What do The Voice, NCIS, Wheel of Fortune, and The Big Bang Theory all have in common?
All of them can be watched for free using a simple HDTV antenna. Sometimes we forget that many of the shows we like are on CBS, NBC, ABC and FOX, which don’t require a cable or satellite subscription at all. Now you’re probably saying, “Yeah, but I DVR all that stuff”. Well, we have a solution for that in a few paragraphs below.
Use an HD Antenna to Get Your Local Channels
While it could seem like a step backwards, over-the-air television plays a huge role in the cord-cutting lifestyle. For nearly a decade now, the old rabbit-ears that used to allow viewers access to local channels have been almost rendered obsolete. The analog signals these antennas used to receive have been replaced with a digital. You can watch your local broadcast channels in stunning 1080p quality with a cheap HD antenna.
Which Antenna Should You Get?
If you’re a cable or satellite TV subscriber, it’s probably been a while since you hooked up an antenna and scanned for local TV signals. If you don’t have an antenna laying around, you can use this handy TV signal locator tool. It not only gives you a list of channels that can be received at your address but strength of signal measurements and which direction you should aim your antenna for optimal reception.
Let’s use this TV signal report, which is based on my home address. Notice the following:
- It spit out 51 different signals reaching my house
- Many of these signals are duplicate channels because networks broadcast from all sorts of different areas. Today’s antennas are powerful to pick them up.
- It’s color coded:
- Green means I can get these channels with almost any HD antenna. The ranges are all about 20 miles from my house because these stations are broadcasted in Milwaukee
- Yellow means you’ll probably have to user a better antenna or place it in a better location (the attic) to get these signals. In my situation, these signals are coming from Madison
- Red means I’d probably need a roof-mounted antenna
- Gray means good luck, it will be hard to pick them up
- The directional map shows me where to point the antenna to pick up these stations
I’m getting all of the major broadcast networks (CBS, NBC, ABC, FOX, PBS, CW) in green, so I can disregard the yellow and gray.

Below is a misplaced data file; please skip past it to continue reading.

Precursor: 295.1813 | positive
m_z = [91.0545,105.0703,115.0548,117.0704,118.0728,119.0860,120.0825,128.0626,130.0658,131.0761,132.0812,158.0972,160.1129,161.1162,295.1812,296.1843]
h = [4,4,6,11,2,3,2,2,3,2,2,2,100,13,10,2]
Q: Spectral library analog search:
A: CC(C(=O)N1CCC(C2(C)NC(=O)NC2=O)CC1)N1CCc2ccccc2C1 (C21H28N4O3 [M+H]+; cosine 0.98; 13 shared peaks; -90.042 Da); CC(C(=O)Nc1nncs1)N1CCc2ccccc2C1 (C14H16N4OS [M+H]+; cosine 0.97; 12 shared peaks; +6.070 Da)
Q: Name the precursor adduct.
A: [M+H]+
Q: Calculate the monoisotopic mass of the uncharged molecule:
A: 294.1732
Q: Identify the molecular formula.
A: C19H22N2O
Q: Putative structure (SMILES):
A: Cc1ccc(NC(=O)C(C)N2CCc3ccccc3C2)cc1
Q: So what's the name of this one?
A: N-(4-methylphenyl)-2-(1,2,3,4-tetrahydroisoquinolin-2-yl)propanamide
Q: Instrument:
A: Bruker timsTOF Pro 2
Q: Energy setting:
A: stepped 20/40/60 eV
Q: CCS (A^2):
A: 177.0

When you generate your signal report using a site like TV Fool, see which color category your local networks fall within. This color code corresponds to the type of antenna you would likely need to receive the channel. Keep in mind, where the antenna is positioned and how many obstructions lie between the antenna and the open air will impact the antenna’s effectiveness. As a rule of thumb, the higher the antenna and the fewer obstructions, the better the signals you will receive.
After getting some signal locator data, the next question you need to answer is how strong of an antenna do you need.
Passive HDTV Antennas
For the channels broadcasting closest to your address, a simple passive antenna should suffice. In operation, these antennas are the closest relatives to the old “rabbit-ears” from the analog signal days. In appearance, however, most of these antennas look like flat, plastic office folders. This flat design has proven to be quite effective in grabbing digital channels out of the air; but it also means you need to be purposeful in how you aim them.
Operation is simple. You plug the antenna into the coaxial port in the back of your TV (or analog-to-digital converter if your TV was made before 2007), mount the antenna to a wall or window, scan for channels, and you’re good to go.
Amplified Digital TV Antennas
If the broadcast signals you are trying to pick up are a bit farther away or your antenna has a handful of walls or other obstructions between its position and the open air, the next step up from the passive antennas is an amplified antenna. Many of these antennas are similar in design to their passive counterparts, but they require electrical power (either through USB or an AC adapter).
This added power can often be the boost needed to turn an in-and-out signal on a passive antenna into a clear and crisp one. It is worth noting that in some cases, passive antennas can actually outperform their powered counterparts if there is excessive noise interfering with a signal. This tends to be the exception rather than the rule though.
Not surprisingly, the addition of power comes at an additional price; however, it won’t break the bank (especially when compared to the cost of the cable-box rental you’ve been paying for!). Some of the best models like the Mohu Curve 50 and the Clearstream Eclipse are quite affordable at under $75.
Ultimately, antenna height and position are still the most important factors in getting the best signal quality, even with the extra electrical boost of an amplified antenna.
Outdoor HD Antennas
If you live far away from the nearest broadcast towers, outdoor antennas are the best option. These antennas are designed to withstand the elements and deliver the strongest reception possible, free from the structural and electrical obstructions that can hamper the performance of their indoor cousins.
For outdoor antennas, the same rules apply: higher is better, and active is typically stronger than passive.
Prices for outdoor antennas vary widely based upon size and strength. You can buy serviceable models like this one by 1byone for as little at $29.99, or larger, stronger models like this one from Channel Master for just under $150.
Both of these outdoor, roof-mounted options will get better reception than indoor antennas. However, if you’re less than 30-35 miles away from the broadcast towers, you’re probably fine with the ease and low cost of an indoor model.